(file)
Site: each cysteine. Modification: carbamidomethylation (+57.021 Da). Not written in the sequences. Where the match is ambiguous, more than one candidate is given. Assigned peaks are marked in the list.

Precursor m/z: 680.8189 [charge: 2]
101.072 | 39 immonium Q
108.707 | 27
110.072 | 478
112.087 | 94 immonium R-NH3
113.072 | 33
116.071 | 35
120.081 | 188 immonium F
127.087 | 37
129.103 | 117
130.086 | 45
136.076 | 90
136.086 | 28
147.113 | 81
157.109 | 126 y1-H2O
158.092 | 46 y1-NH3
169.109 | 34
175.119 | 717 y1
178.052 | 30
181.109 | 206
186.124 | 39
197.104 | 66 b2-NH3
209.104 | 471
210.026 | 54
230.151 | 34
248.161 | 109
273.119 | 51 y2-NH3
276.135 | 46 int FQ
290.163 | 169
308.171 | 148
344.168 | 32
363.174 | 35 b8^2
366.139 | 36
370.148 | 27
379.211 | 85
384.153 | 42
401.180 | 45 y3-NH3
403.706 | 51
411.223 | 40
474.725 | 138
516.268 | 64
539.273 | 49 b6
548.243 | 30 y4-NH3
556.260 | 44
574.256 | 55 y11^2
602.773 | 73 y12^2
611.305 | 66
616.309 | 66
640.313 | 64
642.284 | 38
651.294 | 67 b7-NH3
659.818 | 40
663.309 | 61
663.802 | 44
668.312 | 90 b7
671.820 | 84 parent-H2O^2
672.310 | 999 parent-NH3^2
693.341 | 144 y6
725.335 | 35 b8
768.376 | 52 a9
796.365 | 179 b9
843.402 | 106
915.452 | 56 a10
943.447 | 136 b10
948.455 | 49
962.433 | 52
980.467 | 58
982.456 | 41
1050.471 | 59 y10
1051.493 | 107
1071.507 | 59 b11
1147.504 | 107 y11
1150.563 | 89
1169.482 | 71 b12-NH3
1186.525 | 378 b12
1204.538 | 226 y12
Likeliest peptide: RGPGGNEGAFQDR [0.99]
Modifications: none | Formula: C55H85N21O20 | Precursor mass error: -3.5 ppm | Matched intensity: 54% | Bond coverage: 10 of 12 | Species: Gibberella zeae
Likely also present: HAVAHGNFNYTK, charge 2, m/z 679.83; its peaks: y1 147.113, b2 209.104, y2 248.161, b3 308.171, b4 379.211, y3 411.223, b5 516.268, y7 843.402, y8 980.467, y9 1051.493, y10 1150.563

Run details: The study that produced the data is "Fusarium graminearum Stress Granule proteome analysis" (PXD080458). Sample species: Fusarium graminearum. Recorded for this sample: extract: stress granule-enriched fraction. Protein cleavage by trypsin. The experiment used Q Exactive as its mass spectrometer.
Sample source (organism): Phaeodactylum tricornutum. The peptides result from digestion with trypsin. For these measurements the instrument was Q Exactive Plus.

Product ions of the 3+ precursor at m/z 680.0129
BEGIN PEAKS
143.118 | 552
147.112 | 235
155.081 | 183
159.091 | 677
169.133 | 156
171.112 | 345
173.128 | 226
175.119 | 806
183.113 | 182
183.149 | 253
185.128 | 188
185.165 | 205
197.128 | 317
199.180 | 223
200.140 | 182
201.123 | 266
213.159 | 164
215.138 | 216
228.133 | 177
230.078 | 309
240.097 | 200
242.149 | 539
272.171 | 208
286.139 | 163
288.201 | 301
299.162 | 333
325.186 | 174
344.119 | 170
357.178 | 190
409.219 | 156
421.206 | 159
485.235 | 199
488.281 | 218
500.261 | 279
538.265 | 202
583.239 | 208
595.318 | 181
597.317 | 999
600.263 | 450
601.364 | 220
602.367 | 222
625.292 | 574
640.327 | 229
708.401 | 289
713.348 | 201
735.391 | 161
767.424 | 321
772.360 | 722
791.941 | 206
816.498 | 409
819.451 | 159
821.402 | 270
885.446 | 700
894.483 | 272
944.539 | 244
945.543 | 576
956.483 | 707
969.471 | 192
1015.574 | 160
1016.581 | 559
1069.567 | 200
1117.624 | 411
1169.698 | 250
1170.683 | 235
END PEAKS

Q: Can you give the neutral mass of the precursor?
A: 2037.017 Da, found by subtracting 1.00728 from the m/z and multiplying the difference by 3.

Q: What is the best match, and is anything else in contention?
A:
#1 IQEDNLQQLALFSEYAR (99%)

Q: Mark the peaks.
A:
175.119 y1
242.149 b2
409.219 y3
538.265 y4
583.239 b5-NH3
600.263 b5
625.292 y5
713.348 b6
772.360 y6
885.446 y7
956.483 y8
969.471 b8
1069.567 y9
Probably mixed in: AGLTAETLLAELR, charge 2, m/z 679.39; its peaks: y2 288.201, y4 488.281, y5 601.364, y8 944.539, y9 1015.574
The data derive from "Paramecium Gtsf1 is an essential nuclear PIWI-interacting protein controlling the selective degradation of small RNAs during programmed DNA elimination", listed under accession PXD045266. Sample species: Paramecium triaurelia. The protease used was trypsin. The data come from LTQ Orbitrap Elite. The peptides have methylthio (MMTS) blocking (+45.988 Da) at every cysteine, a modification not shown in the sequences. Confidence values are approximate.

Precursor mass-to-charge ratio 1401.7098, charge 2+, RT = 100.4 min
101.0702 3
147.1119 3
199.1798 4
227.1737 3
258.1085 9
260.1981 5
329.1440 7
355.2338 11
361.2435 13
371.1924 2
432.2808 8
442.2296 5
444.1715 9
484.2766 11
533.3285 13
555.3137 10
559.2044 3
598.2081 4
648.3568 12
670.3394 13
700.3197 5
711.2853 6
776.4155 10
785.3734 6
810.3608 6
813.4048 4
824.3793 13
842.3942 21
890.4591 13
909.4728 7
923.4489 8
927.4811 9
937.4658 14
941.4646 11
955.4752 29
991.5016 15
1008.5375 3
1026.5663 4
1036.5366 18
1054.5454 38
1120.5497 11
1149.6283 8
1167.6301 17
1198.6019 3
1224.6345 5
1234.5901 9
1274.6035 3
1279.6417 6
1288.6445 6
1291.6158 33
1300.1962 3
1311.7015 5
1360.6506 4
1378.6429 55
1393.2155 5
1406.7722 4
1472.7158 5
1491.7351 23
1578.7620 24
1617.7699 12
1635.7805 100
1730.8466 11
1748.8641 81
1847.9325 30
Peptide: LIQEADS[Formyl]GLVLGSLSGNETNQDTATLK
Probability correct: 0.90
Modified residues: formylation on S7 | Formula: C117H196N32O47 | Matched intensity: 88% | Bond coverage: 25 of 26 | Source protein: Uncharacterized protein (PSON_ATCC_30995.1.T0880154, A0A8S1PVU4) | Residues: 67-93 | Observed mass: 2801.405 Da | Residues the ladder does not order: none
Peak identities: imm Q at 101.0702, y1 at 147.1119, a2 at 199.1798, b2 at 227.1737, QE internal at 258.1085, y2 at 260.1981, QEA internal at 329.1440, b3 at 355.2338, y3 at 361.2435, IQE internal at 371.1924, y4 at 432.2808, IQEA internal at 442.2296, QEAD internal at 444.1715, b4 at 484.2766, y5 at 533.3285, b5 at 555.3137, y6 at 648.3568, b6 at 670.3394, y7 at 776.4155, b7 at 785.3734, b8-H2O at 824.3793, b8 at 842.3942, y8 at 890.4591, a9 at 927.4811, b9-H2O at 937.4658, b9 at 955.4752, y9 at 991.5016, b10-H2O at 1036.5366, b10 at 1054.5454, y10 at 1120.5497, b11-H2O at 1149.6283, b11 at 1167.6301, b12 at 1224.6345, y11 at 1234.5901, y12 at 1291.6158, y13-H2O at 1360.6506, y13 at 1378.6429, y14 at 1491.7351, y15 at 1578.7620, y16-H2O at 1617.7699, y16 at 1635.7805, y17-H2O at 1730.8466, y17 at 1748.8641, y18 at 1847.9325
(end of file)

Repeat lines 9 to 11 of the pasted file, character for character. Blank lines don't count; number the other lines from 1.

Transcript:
120.081 | 188 immonium F
127.087 | 37
129.103 | 117